Over the course of the series, the eldest Bennet girl, Jane, will fall in love with Mr. Bingley, but Mr. Darcy will squelch the romance, enraging the second sister, Elizabeth, who already hates Mr. Darcy to begin with. Elizabeth will refuse the proposal of the cousin who will inherit the estate, the unctious clergyman Mr. Collins, while the youngest daughter, Lydia, runs off with an officer, Mr. Wickham, imperiling the entire family's reputation. But Mr. Darcy, who loves Elizabeth in spite of himself, will save the day, and the two are wed at the end.

Elizabeth, one of the most beloved female characters in English literature, is played winningly by Jennifer Ehle (the daughter of Rosemary Harris), while Darcy was a star-making turn for Colin Firth. I believe the ladies had much to do with that, as a scene in which Darcy stumbles upon Elizabeth on his estate after taking a swim, sopping wet, is one of the most famous scenes in all of British TV. Firth certainly is a dashing figure, but early on he's so antisocial it's a wonder how he has any friends at all.

Also in the cast are Alison Steadman, a veteran of many Mike Leigh films, as Mrs. Bennet, and Benjamin Whitlow as Mr. Bennet, who is also a beloved character (and the one that may be most like Austen herself). Julia Sawalha was Lydia, and though ten years older than the role calls for, she was certainly as silly and flirtatious as the role required. What I appreciated was that the other two younger sisters, Mary and Kitty, had more screen time, with Mary, the plain bookish one, getting a lot of good lines, but still Kitty is the one who we know the least.

The mini-series actually adds some scenes, such as Darcy in London attempting to hunt down Wickham, and flashbacks mentioned in Darcy's letter to Elizabeth, explaining his relationship with Wickham. There are also shadings that either aren't in the book or I missed them entirely, such as Elizabeth's fancy for Wickham when she first meets him, and Caroline Bingley's attraction to Darcy (Caroline is one of the great snobs in literature, and here she is played to a "T" by the long-nosed Anna Chancellor).

This series requires an investment of time, but it is well worth it, and in fact I almost wish I had watched it before I read the book, which would have made the book make more sense to me.

Thursday, January 09, 2014

The Hyena

I spent Christmas with my sister and her sons. One of them is a zoology major at Michigan State, and will be an intern for an upcoming project on  hyenas. This may involve him going to Kenya, which is pretty exciting stuff.

I asked him a few questions about the hyena, which is an animal not frequently thought about. If we do think about it, it is not with positive notions. The hyena, in African and Arabic folklore, is seen as an animal that is associated with witches, or the the corporeal form of jinns. The sound that they make, which is akin to human laughter, can raise the hair on anyone's neck (even Shakespeare used the proverb, "Laughing like a hyena," and they have been known to attack humans, though it is rare.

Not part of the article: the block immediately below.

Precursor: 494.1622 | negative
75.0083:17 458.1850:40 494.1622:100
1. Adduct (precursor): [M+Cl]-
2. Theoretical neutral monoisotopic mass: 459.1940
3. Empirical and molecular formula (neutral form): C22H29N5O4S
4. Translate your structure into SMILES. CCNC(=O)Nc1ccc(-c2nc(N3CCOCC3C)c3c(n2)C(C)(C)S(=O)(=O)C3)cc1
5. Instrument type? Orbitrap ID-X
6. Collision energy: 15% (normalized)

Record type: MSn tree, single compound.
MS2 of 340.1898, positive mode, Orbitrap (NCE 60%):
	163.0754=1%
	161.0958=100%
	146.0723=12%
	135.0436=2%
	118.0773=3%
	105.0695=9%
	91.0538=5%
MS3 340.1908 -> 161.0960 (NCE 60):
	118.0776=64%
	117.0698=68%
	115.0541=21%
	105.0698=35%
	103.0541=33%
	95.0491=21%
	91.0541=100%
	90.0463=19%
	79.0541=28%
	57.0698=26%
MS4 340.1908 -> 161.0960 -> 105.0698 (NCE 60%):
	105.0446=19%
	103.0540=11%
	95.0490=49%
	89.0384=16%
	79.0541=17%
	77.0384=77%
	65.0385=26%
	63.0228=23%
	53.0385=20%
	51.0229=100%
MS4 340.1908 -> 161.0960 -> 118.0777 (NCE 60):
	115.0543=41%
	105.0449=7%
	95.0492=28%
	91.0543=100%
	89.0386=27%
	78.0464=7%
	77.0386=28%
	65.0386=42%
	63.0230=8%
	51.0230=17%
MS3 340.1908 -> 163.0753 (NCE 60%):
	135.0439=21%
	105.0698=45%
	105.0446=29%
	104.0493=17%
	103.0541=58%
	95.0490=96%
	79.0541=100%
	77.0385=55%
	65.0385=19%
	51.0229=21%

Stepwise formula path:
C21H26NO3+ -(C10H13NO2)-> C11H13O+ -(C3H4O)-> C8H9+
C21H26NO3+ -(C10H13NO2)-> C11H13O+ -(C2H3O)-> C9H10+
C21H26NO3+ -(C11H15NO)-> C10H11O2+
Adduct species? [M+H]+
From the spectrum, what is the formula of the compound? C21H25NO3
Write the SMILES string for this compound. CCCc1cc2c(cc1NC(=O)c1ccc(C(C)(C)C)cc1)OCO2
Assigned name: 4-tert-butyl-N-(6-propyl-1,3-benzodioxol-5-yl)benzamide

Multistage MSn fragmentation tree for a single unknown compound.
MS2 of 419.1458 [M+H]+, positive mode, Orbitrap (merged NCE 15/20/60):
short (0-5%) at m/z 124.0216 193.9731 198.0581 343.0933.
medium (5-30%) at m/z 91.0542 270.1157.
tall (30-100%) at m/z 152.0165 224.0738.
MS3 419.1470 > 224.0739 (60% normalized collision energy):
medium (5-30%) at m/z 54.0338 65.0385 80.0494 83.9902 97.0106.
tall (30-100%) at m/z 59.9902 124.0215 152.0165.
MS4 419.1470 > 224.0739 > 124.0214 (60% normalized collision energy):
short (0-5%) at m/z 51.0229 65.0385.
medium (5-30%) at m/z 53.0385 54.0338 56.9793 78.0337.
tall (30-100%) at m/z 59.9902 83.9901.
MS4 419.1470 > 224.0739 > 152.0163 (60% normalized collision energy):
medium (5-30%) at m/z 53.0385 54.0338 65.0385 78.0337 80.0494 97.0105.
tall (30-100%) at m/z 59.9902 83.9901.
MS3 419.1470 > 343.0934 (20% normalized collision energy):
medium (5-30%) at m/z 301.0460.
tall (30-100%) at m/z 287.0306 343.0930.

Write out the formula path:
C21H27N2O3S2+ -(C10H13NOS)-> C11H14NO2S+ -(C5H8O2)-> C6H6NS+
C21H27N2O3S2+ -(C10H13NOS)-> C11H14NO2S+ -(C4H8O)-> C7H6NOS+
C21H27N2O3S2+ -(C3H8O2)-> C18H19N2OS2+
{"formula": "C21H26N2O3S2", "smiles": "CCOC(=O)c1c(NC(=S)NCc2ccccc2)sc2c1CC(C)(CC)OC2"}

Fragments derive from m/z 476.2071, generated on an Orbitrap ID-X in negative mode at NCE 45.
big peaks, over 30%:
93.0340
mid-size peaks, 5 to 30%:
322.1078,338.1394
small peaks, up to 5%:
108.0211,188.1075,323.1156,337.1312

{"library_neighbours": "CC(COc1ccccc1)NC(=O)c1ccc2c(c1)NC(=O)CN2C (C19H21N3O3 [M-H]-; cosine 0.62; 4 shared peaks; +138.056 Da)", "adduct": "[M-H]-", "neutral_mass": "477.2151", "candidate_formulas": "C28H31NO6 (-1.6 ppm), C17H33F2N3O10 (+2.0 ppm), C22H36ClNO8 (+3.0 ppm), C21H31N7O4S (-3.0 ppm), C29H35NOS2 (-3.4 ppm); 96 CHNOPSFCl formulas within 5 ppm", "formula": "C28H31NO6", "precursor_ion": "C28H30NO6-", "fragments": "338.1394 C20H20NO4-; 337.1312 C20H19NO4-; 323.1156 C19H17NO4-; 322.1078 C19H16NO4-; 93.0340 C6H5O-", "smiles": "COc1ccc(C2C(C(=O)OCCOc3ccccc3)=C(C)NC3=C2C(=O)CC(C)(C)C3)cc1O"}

In popular culture, one might think of the three creepy animals in The Lion King, or of Hardy Har Har, the cartoon sidekick of Lippy the Lion. In a bit of reverse humor, Hardy doesn't laugh; he's a major depressive.

But I've read that hyenas aren't all that they're supposed to be. For one thing, they are not strictly scavengers--they kill 95 percent of what they eat, though they eat just about everything of the carcass, including the bones. They are important to ecosystems, as they usually kill the stragglers, sick and infirm of the herd. This is bad for the stragglers, but is an essential part of survival of the fittest.

My nephew told me that despite their appearance, hyenas are not canines. They are most closely related to cats, in the suborder feliformia. There are four species, the spotted, the striped, the brown, and the aardwolf, which is just thisclose to being the first animal in the dictionary.

Hyenas today are limited to Africa and Asia, but were once far more widespread, as fossils have been discovered in Alaska. In fact, some anthropologists believe the settlement of Alaska was impeded by the cave hyena, which I guess feasted on newcomers.

My nephew is not exactly sure what the study is all about, but I hope it involves him hiding in a tree somewhere watching hyenas in their misunderstood glory.

Wednesday, January 08, 2014

May We Be Forgiven

I've read and admired many books by A.M. Homes--The End of Alice was one of the most eye-popping reads I've ever experienced--but her latest, May We Be Forgiven, while having episodes of her weird brilliance, is mostly a disappointment.

Narrated by Harold Silver, it starts at a Thanksgiving and concludes the following turkey day. Silver is an ineffectual history professor who specializes in Nixon. His brother, George, is a big-time TV executive who is a total asshole. At the opening Thanksgiving, Silver flirts with George's wife. Later, George will be involved in an automobile accident that kills a few people. He is hospitalized, and Harold has an affair with the wife. George leaves the hospital, comes home to catch his brother and his wife in bed, and kills her.